Wednesday, July 17, 2013

William Holland

  There are two graves outside of the Hazen Brigade monument at Stones River. One of them belongs to William Holland. His name was Harlan but when he joined the army they recorded his last name as Holland and he apparently kept that name the rest of his life. The other William Harlan who I had the pleasure of meeting in the 1970's was the grandson of William Holland and he served in World War I. I asked William one day if I could hunt Civil War relics on his property. He told me the story of how he had found Civil war relics by the bushel when he was a kid.  William used minie balls as fishing sinkers. The following is the story of William Harlan's grandfather William Holland. Like many Civil War soldiers, William Holland left very few records about his life. What we know about him comes from his government pension file, which is enough to tell his story with some details. By his own account, William Holland was born a slave near Haydensville, Todd County, Kentucky in the mid-1820s. Holland was unable to read or write, and like most slaves, had little or no formal schooling. When he was an adult, he stood 5’3” tall, with dark eyes, a dark complexion and dark hair. Before the Civil War, Holland worked as a field hand for his owner, Benjamin Harlan of Maury Co. Tennessee. When the Union army came through Tennessee, William Holland’s life changed forever. He escaped to the Federal camps in search of his freedom and likley worked as a laborer. 

  In 1864, William Holland joined the Union army as a private in the 111th Regiment of the U.S. Colored Troopers (USCT). For six months, in 1864, Holland’s unit guarded railroads in middle Tennessee and northern Alabama. In September 1864, Confederate soldiers under General Nathan Bedford Forrest attacked the fort held by Holland and his unit. The success of Forrest’s attack forced almost a thousand Union soldiers, including William, to surrender. As a prisoner, William Holland was assigned to Dr. James Cowan, General Forrest’s chief surgeon, as a “waitman” or servant. He remained with Forrest’s soldiers for three months, until after the Confederates were defeated at Franklin and Nashville. In early 1865  Holland somehow made it back to Union lines. Unfortunately he didn't leave any details about his time riding with Forrest’s raiders. We can only assume that he spent most of his time tending to the sick, dying and wounded and maybe to Dr. Cowan’s personal needs. How Holland got away and rejoined his unit also remains a mystery. After rejoining his unit, William Holland helped to create the Stones River National Cemetery under the supervision of Chaplain William Earnshaw.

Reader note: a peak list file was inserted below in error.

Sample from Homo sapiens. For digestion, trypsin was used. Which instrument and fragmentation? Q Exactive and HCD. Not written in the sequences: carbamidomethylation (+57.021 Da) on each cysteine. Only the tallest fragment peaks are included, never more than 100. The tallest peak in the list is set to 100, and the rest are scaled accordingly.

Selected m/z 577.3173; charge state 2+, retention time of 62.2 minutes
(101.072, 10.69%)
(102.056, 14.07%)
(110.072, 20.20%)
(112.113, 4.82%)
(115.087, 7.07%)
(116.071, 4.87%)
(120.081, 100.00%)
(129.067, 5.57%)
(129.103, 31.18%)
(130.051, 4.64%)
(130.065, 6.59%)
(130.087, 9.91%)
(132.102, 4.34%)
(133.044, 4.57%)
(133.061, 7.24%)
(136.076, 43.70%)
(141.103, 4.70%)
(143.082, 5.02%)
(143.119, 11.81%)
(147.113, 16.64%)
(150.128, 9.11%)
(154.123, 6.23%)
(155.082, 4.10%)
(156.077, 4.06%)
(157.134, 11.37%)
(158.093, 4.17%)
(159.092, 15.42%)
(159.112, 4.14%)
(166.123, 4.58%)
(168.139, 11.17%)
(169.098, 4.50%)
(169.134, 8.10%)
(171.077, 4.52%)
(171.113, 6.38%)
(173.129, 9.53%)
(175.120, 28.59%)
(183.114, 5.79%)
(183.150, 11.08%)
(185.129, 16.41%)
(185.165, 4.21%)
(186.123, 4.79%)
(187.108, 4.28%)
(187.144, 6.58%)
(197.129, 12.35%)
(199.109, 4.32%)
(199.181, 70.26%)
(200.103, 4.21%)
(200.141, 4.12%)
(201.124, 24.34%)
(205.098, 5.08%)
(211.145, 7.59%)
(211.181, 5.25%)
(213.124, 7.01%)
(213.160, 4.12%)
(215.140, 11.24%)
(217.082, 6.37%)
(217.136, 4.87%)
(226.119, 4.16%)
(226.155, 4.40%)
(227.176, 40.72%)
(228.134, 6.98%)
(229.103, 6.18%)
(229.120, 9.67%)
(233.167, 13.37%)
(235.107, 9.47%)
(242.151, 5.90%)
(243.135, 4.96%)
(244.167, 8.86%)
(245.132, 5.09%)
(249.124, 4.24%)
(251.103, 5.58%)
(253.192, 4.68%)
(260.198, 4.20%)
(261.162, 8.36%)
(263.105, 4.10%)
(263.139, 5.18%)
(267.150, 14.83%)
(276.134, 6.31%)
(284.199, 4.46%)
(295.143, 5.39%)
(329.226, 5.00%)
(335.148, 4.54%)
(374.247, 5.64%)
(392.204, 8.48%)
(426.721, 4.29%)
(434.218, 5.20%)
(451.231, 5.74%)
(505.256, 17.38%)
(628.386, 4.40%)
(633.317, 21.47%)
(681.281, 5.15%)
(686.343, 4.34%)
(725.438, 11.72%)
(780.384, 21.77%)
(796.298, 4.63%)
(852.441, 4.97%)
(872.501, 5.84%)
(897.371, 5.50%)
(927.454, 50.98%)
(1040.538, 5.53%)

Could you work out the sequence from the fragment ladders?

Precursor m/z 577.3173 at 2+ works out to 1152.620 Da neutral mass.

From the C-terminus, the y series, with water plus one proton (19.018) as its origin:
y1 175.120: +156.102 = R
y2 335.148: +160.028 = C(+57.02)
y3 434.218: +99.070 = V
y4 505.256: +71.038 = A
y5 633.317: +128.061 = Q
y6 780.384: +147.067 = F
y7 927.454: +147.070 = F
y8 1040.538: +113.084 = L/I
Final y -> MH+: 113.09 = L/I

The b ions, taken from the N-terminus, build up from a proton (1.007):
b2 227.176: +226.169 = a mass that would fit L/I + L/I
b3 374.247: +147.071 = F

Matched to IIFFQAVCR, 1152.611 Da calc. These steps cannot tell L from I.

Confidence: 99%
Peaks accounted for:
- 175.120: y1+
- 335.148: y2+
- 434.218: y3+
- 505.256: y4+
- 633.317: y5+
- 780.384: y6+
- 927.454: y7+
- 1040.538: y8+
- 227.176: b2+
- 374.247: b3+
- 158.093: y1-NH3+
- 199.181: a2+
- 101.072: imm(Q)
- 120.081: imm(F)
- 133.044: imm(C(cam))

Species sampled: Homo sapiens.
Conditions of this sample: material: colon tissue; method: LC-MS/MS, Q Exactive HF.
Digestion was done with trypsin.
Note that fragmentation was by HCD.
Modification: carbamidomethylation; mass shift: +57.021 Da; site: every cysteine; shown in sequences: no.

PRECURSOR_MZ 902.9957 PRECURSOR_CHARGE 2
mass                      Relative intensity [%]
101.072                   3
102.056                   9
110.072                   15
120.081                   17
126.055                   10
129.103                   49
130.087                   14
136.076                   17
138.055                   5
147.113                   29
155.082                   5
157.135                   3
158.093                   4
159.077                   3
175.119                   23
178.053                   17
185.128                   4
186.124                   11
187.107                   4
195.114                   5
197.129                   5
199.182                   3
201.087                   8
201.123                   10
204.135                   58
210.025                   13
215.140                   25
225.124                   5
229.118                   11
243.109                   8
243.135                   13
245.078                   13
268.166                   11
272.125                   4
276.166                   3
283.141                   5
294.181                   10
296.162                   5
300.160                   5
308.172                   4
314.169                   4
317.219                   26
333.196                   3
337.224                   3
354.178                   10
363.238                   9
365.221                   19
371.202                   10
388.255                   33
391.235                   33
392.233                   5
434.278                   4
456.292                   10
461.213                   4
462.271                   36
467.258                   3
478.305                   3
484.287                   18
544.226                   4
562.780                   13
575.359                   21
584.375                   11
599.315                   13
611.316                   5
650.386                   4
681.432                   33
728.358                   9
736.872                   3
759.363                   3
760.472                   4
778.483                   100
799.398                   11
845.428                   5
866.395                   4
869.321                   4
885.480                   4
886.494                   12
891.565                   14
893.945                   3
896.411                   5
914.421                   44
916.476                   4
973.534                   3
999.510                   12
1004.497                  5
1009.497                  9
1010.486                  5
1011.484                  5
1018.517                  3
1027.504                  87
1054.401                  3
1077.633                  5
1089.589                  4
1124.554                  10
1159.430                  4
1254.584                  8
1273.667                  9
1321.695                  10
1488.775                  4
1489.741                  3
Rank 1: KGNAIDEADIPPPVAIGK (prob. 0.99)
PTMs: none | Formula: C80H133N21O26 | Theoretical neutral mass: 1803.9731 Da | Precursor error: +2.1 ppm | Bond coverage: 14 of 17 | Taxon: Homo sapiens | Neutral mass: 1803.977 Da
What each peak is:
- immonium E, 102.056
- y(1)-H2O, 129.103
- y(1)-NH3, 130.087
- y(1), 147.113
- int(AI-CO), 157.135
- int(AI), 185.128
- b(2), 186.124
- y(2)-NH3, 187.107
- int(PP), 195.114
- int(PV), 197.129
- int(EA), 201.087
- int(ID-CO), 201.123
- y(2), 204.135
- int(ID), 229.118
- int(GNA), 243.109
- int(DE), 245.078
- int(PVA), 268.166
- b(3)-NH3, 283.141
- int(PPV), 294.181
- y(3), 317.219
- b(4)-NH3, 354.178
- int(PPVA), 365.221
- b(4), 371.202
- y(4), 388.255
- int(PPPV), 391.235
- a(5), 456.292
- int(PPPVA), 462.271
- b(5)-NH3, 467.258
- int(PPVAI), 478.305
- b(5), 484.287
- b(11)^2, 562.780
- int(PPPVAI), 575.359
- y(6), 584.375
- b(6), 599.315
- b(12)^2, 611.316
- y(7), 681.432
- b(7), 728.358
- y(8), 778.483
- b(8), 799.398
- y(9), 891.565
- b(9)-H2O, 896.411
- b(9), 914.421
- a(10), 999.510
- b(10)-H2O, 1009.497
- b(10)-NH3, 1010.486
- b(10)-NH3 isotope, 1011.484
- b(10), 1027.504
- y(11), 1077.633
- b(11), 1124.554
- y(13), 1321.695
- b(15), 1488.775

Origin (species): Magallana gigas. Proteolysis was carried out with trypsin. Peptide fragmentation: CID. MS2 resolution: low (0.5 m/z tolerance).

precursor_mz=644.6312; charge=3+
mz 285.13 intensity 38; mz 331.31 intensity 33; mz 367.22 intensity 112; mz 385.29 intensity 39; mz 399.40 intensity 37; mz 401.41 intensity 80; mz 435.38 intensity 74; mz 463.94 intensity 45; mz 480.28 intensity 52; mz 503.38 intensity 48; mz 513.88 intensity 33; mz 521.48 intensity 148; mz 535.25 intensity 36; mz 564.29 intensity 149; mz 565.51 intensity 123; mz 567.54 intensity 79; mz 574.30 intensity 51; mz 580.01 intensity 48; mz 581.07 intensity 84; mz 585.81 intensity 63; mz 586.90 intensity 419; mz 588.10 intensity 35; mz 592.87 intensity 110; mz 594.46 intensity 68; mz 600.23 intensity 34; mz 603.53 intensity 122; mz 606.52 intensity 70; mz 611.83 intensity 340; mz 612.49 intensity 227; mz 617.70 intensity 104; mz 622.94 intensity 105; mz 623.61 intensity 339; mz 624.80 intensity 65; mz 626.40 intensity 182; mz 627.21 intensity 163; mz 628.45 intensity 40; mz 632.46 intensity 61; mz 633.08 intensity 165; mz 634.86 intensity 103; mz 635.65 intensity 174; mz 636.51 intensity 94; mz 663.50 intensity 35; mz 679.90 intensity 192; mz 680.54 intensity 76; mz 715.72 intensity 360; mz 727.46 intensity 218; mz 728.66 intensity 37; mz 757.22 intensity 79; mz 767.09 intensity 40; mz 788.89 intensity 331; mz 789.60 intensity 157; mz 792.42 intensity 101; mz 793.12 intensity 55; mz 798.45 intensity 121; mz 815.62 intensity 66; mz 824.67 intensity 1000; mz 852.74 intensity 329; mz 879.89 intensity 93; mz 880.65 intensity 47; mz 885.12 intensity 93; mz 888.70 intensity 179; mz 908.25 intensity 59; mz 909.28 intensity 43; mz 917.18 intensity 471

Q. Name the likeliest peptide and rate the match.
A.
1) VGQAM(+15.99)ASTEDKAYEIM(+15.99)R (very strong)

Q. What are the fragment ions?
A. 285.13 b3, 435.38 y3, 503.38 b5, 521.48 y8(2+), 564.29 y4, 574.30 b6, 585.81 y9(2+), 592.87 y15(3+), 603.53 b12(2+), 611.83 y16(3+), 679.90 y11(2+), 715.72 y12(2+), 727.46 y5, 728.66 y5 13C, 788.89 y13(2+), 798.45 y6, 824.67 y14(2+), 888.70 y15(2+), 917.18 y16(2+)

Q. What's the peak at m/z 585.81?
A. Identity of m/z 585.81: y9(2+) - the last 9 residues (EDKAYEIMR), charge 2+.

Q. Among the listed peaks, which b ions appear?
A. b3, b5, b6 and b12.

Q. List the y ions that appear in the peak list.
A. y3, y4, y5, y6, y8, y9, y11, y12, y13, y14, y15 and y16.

Until their Army service ended in 1866, Holland and his fellow black soldiers reburied the remains of thousands of Union soldiers and began building a stone wall surrounding that hallowed ground. After the Civil War William Holland worked as a laborer and was paid one dollar a day for his work. Holland was thrown from a wagon in the early 1880's while carrying a "brush load" of tree limbs and was dragged by a mule, hurting his left ankle and badly spraining his right shoulder, arm and hand. His days as a laborer were over. Hollands doctor, J.F. Byrn, wrote that since these injuries were of a “serious character” and caused pain in his joints, Holland could not work at the cemetery or do any hard work at all after the accident. With two young children at home, he must have struggled to provide for his family. William Holland lived at the cemetery for a year, then in 1867 moved to his own property just down the road. In his new house, Holland raised a family. Unfortunately, William’s first wife, Eliza, died in 1868. He remarried in 1871 to Ruth Miller Holland, who gave birth to two children—Josephine in 1872 and William in 1874. Both children lived to be adults, but Ruth died in 1878 leaving William to care for both of their children alone. William Holland was born as another man’s property. After a lifetime of hard work and service to his country, William was buried on his own property. Continuing his family tradition, Holland’s grandson William Harlan served in World War I and was buried next to his grandfather in 1979. 

  This land was owned by their family until 2001 when it was sold to the Park Service. William Holland's story of transition from slave to soldier to property owner and citizen represents the stories of four million slaves who gained their freedom as a result of the terrible sacrifices exacted by the Civil War. Together, these two men’s graves show the sacrifice made by blacks to support and defend our country. The Hollands were part of a thriving black community centered on the national cemetery. Most of the people living there were veterans of the 111th United States Colored Infantry and their families. The community was aptly named Cemetery and included farms, homes, churches, and schools.
Freedman cabin in the Cemetery Community After the Civil War
Probably an old slave cabin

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